It is also recommended that political parties must ensure that their women members are consulted on party issues such as preparing and amending party manifestoes, issuing their policy on important national issues and bills meant for legislation.
Women parliamentarians on reserved seats, or those lacking constituencies, are discriminated upon in terms of development funds. The government should ensure that women parliamentarians get their due development funds. Most of development fund at the disposal of women legislators elected on reserved seats is taken away by the party and used in other areas. These legislators are simply told to follow the party line as they don’t represent any constituency.
It is recommended that the government should evaluate and implement a system of direct elections on the reserved seats to provide women legislators more political legitimacy.
Various amendments to the existing laws on the reserved seats for women from Fata and federal capital territory are needed. It is suggested that a law should be framed to make it mandatory for Fata representatives to elect female candidates on reserved seats. In this context, it is recommended that the government should insert clear guidelines in the electoral laws and the Political Parties Act against inking of any agreement by a ‘jirga’ or ‘panchayat’ to restrict women from voting and contesting elections.
The election commission should ensure that women are free to cast vote, contest elections and run the election campaign; if otherwise, the election in such constituencies should be postponed and results, if out, be declared null and void.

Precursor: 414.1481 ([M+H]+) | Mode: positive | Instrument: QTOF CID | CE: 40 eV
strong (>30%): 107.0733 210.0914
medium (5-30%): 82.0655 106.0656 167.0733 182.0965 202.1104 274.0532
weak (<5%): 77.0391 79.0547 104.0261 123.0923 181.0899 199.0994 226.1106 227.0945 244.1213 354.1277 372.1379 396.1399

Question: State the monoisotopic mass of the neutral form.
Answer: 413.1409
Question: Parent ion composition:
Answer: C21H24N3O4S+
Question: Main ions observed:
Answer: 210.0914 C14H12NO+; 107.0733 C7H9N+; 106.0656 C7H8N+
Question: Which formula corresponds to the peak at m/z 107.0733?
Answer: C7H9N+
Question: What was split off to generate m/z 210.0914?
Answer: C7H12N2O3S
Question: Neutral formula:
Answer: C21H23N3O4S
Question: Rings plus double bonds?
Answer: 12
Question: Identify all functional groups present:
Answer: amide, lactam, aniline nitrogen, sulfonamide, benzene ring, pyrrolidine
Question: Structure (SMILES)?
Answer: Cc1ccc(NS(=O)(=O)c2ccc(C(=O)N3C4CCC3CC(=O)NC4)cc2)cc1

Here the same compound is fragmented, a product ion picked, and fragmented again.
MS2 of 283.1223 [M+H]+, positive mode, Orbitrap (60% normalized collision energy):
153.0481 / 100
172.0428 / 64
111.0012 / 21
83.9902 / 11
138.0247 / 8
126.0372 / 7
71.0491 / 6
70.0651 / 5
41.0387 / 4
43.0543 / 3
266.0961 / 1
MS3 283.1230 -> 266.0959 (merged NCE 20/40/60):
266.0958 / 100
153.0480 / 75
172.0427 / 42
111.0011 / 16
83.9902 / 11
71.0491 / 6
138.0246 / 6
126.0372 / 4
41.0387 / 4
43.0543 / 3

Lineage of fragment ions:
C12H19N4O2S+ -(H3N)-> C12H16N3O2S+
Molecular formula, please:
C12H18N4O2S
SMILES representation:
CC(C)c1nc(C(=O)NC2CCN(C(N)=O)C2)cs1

The voter registration should be linked with Nadra registration.
Despite having a huge administrative and management set-up, the government has an almost negligible number of women employees. It is recommended that the government and the election commission should recruit more women.
It is also recommended that more women legislators should be inducted in the ministries, standing committees and other parliamentary committees and decision-making bodies of elected houses.
During the course of the discussion, it was observed that political parties are reluctant to support quota of general seats for women as the partiesÂ’ main concern is acquiring money and power which is more easily achievable in case of a male candidate.
There is a realisation to some extent that women are ignored in the decision-making process. Women political workers who are part of the political struggle are generally ignored at the time of awarding party tickets.
The current system of reserved seats is not suitable for women political workers who work genuinely as only those women mostly get party tickets who enjoy contacts and links with the top party leadership.
It was also proposed that a speaker or a deputy speaker in all legislatures should be a woman and there should be a 33 per cent quota for women in political partiesÂ’ elected committees.